A few numbers might appear surprising. First, the annualized return across all portfolios is not dramatically different. The all stock portfolio (Portfolio 1) does have the highest return but it is only 2.5 percentage points higher than the lowest return portfolio (Portfolio 3). This is stark given that gold during the entire period offered a return that was 7 percentage points lower than stocks. Is this magic? Well, not exactly. It’s diversification. The gold in the portfolio performed well in some periods when stocks performed poorly allowing the decline in the portfolio to be less than it would otherwise have been if it had only owned stocks. Note that a 40% allocation to gold is very high and we use it here only as a comparison and replacement for bonds in Portfolio 2. The second observation is the much better risk measures for portfolios 2 through 4. In each, the average losing year is roughly half of the all stock portfolio and the worst 1-year loss is about 15 percentage points better. Gold does offer a benefit by lowering risk in a similar manner to bonds. In Portfolio 4, where bonds and gold are used, the return over the last 20 years is actually higher than stocks. Portfolio 4 offered a return of 8.0% versus 7.4% for stocks (row 2 of the table). Portfolio 3, with bonds and stocks, also outperformed the all stock portfolio in the last 20-year period. How did this occur?

Gold Exhibit 3: Worst Calendar Years for Stocks
Source: Bloomberg, MONTAG

Finally, Exhibit 3 (above) shows how Portfolio 3 outperformed the all stock portfolio over the last 20 years. The exhibit shows the worst five calendar years for stocks over the last 40 years. Note that all of these occurred in the last 20 years. During each of these years, bonds produced a positive return, in some cases a very positive return while stocks experienced a loss. In three of the five years, gold also had a positive return with the year 2002 showing a large gain. In the remaining two years, gold did have a loss but it was small. Each of these other assets, bonds and gold, tend to offer positive returns when stocks experience a loss during the evaluation period. Such behavior allows a portfolio to lose less when market turmoil occurs which in turn enables the portfolio to recover more quickly and begin producing a positive return. The ability of a portfolio to recover from a loss is especially important when it is used to provide cash for living expenses. Bonds often offer positive returns when stocks are weak because investors fear further losses when stocks begin declining and many sell stocks and purchase bonds for relative safety. In recent decades, the Federal Reserve Bank has often lowered short-term interested rates when the economy and stock market weaken. Lower rates lead to higher bond prices as do high demand from safety conscious investors.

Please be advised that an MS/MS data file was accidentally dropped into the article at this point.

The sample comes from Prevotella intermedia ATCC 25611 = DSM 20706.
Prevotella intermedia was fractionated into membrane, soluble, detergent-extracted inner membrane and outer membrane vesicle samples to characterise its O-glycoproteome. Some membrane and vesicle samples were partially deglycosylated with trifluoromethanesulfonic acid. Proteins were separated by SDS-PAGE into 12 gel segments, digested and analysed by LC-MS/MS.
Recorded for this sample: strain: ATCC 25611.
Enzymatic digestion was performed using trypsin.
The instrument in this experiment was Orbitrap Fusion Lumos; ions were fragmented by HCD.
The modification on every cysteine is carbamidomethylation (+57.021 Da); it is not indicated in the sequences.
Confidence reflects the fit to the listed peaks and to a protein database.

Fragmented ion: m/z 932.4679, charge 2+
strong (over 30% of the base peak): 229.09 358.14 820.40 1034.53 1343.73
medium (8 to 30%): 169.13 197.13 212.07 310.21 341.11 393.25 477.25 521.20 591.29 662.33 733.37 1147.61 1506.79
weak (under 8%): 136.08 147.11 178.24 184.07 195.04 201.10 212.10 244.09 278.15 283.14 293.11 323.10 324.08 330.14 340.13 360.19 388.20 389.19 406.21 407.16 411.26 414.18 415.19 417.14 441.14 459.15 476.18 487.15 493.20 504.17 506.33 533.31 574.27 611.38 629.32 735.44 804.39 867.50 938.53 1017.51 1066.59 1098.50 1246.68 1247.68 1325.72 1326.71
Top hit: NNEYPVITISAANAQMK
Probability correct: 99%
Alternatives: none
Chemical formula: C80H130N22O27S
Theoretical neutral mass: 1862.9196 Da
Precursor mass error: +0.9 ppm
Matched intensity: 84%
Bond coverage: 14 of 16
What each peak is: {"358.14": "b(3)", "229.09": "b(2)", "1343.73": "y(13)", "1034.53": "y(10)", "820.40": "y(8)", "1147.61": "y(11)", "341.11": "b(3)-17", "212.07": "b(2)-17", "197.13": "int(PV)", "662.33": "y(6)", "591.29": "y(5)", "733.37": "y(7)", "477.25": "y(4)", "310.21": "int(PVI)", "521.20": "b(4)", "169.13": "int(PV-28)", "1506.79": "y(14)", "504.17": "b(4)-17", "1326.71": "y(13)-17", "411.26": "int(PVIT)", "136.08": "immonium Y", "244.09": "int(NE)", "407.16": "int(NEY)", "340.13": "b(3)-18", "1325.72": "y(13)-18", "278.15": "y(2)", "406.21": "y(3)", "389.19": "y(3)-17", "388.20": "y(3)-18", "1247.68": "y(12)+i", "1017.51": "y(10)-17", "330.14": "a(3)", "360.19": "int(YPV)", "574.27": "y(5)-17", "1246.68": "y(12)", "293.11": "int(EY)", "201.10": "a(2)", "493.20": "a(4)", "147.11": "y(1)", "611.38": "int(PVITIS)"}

At MONTAG, we believe the asset allocation decision is an important tool to manage risk and do not advocate a static allocation like the hypothetical portfolios shown here. We believe that perfect market timing is impossible but steering a portfolio from the fast lane to the slow lane based on market and economic environment can add value over time.


The information provided is for illustration purposes only.  It is not, and should not be regarded as “investment advice” or as a “recommendation” regarding a course of action to be taken. These analyses have been produced using data provided by third parties and/or public sources. While the information is believed to be reliable, its accuracy cannot be guaranteed.




  • Kent Shaw

    In addition to serving clients as a Portfolio Manager at MONTAG for over a decade, Kent Shaw has experience navigating capital markets for 30 years as a currency trader for a large bank, then as an analyst and portfolio manager for institutional clients. He also holds the designation of Chartered Financial Analyst. Kent uses a mix of qualitative and quantitative analysis of markets, the economy, and individual companies to find investments best suited to his clients.